Ultimately, you need to use the logging tools (and the configurations for those tools) which best suit your test environment and testing software, as well as your organization's specific testing needs. The best place to start is by taking full advantage of your testing system's built-in logging features, which, depending on the test system itself, may provide all of the functionality, flexibility, and integration that you need. When this is the case, you can simply configure the test system's logging features as required. If you find that you need logging capabilities which the test system does not provide, you may want to consider integrating third-party test logging tools or services with your testing system to provide the required features.
You may also want to consider setting up a system for full integration of all of your logs—not just in testing, but along the entire length of your development and operations delivery chain. Full log integration provides a number of advantages. It can allow you to easily compare your test environment with your software's actual operating conditions, as well as check system values logged during testing against those logged during operation, for example.
If you use a log integration tool that includes an overall logging dashboard, you can generally get a quick overview of log data from a selection of sources, often with drill-down capabilities for focusing on individual incidents, results, or types of data (test logs, combined with specific operations logs, for example). You can use a logging dashboard not just to organize, view, and search logs, but also to identify relationships between log data (by way of charts, graphs, and other means of visually representing information) which might not otherwise be apparent.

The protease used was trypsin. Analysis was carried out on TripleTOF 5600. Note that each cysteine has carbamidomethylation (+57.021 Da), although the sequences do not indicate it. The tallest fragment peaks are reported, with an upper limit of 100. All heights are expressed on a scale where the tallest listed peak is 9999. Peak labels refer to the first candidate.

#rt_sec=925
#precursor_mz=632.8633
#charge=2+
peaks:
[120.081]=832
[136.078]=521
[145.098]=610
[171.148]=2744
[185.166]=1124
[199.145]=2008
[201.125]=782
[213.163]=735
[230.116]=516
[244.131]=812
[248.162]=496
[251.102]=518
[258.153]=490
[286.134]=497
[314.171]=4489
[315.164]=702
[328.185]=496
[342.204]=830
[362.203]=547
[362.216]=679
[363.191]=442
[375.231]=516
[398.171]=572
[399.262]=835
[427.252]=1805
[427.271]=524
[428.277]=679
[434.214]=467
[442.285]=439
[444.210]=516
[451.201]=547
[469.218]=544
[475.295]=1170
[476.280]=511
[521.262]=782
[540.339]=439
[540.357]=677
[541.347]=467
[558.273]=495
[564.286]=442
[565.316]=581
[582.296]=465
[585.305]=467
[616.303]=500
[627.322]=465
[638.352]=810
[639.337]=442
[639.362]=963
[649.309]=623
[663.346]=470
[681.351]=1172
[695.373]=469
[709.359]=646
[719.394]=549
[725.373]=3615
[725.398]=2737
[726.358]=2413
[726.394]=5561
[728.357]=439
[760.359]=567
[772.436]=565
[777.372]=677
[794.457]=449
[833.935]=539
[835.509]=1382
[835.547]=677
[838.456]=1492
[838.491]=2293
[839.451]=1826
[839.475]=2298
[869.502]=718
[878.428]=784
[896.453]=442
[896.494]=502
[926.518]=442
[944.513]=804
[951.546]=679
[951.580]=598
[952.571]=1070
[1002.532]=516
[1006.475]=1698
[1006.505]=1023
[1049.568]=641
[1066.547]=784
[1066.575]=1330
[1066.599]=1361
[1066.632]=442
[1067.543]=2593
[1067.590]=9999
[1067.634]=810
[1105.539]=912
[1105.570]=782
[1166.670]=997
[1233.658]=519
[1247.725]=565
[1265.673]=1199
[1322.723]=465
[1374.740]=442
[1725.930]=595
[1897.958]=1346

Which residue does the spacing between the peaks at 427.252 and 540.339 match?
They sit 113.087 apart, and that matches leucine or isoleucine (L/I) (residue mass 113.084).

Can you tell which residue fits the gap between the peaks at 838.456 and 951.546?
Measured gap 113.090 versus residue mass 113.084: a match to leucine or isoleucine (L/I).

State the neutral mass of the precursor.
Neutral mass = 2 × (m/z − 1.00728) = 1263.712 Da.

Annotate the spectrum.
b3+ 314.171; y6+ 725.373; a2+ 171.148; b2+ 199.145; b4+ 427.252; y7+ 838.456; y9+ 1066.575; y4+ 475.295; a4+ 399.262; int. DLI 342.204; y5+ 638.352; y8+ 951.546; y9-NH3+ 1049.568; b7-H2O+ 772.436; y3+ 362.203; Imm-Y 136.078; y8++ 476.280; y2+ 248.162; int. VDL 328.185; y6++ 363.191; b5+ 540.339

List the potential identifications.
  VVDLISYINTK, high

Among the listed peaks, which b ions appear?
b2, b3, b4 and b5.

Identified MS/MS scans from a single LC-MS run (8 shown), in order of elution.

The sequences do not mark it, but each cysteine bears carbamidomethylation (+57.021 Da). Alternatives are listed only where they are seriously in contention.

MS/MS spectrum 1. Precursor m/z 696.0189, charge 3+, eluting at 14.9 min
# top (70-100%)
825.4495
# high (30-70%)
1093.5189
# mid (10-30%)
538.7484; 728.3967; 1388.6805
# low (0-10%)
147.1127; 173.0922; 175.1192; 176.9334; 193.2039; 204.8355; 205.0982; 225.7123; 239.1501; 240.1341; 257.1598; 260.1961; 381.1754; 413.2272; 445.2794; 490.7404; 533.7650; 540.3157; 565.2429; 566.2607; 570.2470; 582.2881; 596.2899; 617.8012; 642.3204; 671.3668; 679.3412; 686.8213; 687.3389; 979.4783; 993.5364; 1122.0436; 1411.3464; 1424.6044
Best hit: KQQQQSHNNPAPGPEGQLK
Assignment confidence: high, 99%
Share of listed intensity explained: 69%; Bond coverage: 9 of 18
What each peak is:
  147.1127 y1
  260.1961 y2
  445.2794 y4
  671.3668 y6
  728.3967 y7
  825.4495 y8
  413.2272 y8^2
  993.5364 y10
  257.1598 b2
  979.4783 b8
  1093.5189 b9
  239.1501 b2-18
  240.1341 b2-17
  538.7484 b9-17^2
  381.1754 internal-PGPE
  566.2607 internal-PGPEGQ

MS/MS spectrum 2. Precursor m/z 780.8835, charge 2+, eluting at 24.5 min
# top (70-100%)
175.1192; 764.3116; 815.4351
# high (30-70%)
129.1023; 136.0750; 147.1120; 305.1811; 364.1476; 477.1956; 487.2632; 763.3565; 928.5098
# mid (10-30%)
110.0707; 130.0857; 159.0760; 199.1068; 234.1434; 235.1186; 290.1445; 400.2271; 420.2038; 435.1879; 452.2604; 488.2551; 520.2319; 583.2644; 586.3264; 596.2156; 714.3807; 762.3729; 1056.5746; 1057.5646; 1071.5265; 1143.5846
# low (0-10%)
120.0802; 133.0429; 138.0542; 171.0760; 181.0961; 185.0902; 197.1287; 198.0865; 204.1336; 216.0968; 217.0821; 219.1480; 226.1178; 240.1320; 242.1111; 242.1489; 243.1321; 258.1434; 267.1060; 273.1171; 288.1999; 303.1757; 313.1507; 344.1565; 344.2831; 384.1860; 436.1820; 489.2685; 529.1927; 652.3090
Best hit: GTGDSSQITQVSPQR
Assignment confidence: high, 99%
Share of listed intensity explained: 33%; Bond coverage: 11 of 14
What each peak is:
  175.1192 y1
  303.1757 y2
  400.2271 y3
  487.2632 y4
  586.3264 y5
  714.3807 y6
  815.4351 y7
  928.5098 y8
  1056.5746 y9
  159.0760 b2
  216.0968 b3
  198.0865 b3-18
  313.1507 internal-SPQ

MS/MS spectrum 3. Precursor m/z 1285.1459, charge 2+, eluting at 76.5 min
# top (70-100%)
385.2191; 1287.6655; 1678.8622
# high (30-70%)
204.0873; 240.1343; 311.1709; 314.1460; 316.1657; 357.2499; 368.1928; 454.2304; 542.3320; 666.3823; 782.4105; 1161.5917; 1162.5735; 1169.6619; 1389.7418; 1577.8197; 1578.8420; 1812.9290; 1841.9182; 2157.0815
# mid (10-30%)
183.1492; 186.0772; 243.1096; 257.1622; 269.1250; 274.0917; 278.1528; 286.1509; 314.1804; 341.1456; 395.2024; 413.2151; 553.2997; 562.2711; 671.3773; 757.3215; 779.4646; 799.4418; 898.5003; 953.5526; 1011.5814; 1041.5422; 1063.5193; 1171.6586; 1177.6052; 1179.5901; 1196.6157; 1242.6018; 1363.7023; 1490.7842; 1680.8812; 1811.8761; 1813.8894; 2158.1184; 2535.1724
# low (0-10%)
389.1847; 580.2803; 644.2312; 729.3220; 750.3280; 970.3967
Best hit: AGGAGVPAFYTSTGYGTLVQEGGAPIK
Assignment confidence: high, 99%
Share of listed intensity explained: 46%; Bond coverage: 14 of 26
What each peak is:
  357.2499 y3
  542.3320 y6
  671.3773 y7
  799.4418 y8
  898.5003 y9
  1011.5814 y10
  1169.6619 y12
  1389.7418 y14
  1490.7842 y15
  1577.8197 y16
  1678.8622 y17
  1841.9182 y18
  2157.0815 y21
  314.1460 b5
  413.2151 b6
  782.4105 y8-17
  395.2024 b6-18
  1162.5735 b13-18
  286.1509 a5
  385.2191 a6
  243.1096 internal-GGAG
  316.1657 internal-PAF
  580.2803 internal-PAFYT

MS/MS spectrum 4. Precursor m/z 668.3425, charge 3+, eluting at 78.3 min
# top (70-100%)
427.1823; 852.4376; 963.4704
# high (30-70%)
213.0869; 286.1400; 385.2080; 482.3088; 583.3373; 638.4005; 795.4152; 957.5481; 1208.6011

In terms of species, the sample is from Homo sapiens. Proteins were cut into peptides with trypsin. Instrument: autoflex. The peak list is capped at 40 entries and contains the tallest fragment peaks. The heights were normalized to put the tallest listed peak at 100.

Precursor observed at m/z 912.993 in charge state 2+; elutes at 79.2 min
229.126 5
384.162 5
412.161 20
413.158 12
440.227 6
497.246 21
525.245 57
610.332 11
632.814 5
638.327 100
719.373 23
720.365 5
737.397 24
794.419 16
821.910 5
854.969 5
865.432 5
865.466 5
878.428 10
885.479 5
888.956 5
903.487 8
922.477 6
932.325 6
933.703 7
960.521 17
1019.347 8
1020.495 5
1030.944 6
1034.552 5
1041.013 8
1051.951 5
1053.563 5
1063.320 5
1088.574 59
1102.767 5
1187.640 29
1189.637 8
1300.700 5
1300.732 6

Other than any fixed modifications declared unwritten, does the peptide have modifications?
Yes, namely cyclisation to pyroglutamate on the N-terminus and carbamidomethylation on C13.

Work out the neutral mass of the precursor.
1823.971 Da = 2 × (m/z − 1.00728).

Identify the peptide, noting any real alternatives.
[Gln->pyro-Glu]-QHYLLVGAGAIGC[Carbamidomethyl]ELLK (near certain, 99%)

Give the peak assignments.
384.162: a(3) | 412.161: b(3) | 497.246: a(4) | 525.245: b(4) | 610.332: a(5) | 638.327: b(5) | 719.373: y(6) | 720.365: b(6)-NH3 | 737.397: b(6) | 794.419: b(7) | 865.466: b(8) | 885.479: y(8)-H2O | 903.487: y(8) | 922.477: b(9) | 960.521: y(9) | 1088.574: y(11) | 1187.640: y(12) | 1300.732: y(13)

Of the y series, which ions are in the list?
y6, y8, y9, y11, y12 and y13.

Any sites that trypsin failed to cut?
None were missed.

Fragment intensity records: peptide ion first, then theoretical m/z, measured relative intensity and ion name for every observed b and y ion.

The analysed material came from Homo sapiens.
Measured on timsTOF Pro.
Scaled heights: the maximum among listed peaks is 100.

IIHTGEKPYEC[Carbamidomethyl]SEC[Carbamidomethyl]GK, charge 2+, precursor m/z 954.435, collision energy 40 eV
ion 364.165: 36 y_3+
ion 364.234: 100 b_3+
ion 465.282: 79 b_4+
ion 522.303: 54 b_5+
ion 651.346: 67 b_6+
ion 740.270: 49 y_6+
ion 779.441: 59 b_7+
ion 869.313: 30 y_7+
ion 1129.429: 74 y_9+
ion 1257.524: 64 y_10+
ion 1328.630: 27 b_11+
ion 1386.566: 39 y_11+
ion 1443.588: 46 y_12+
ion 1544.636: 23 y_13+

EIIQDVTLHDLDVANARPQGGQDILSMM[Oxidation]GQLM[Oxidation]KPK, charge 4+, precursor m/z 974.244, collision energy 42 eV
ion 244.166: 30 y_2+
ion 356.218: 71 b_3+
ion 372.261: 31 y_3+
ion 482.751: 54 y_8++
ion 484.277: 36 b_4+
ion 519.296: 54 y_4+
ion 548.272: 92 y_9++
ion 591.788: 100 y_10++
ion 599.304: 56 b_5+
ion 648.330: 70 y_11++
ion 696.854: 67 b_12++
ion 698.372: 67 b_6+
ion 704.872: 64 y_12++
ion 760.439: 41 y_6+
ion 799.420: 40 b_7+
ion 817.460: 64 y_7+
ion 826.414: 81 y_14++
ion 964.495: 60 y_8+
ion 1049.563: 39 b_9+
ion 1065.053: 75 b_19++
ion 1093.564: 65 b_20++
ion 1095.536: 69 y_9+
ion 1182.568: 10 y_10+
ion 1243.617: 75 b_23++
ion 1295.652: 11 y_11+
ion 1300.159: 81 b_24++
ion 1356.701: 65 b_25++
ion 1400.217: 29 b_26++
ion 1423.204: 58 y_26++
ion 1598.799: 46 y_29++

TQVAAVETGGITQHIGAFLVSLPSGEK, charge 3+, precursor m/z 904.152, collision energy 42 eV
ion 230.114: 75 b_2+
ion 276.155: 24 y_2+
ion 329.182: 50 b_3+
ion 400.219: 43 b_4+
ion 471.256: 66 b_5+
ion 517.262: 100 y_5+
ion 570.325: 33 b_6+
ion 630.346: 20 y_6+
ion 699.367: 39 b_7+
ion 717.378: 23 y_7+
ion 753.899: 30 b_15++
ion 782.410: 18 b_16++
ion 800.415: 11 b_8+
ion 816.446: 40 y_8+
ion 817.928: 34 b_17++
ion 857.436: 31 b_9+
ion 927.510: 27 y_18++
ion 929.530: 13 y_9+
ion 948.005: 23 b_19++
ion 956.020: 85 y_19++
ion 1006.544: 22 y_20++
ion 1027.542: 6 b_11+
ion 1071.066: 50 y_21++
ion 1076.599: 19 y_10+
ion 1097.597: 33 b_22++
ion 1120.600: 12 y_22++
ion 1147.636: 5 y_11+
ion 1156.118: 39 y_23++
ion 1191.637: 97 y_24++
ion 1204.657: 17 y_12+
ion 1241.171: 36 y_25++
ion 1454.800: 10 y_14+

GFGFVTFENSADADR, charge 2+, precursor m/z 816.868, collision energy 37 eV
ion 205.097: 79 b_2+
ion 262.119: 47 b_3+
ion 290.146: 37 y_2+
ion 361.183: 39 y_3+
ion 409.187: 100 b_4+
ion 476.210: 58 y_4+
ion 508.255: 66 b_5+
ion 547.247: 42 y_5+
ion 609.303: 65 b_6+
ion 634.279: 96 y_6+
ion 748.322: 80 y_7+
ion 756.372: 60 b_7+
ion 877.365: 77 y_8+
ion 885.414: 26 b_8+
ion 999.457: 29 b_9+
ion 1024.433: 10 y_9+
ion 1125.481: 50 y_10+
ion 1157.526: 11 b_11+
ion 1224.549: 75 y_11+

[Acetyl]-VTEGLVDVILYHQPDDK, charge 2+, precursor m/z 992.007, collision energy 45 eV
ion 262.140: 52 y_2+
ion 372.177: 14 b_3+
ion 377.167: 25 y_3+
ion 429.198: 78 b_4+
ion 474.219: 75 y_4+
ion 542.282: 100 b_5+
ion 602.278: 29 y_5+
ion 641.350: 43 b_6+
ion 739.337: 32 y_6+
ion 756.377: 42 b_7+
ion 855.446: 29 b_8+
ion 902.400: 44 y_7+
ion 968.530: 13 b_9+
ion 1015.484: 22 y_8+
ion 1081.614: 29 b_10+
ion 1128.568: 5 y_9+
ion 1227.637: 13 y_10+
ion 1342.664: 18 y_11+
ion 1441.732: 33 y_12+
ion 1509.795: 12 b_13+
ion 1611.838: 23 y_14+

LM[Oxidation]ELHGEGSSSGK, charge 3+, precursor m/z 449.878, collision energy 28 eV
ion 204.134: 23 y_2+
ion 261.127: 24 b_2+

Adding testing logs to an overall system of integrated logging helps to keep them from becoming just another near-useless mess of raw data cluttering up your system. This is a serious consideration, since one of the most frequently expressed objections to test logging is that the process of searching through testing logs for useful information can consume considerable time and resources without producing any useful results.
Therefore, even if you do not integrate your testing logs with other logs, or make use of a logging dashboard, it is important to set up some kind of system for extracting useful data from testing logs quickly, efficiently, and accurately. A variety of scripted log analysis tools (both open-source and proprietary) are available. You can also create custom, in-house log analysis scripts.
You should not allow testing log data (or any other kind of log data) to take up storage space, doing nothing. Most log data has some kind of value. If you analyze that data and make use of it, you can use it to increase the value and the quality of your software, and your entire delivery chain.
Michael Churchman started as a scriptwriter, editor, and producer during the anything-goes early years of the game industry. He spent much of the '90s in the high-pressure bundled software industry, where the move from waterfall to faster release was well under way, and near-continuous release cycles and automated deployment were already de facto standards. During that time he developed a semi-automated system for managing localization in over fifteen languages. For the past ten years, he has been involved in the analysis of software development processes and related engineering management issues.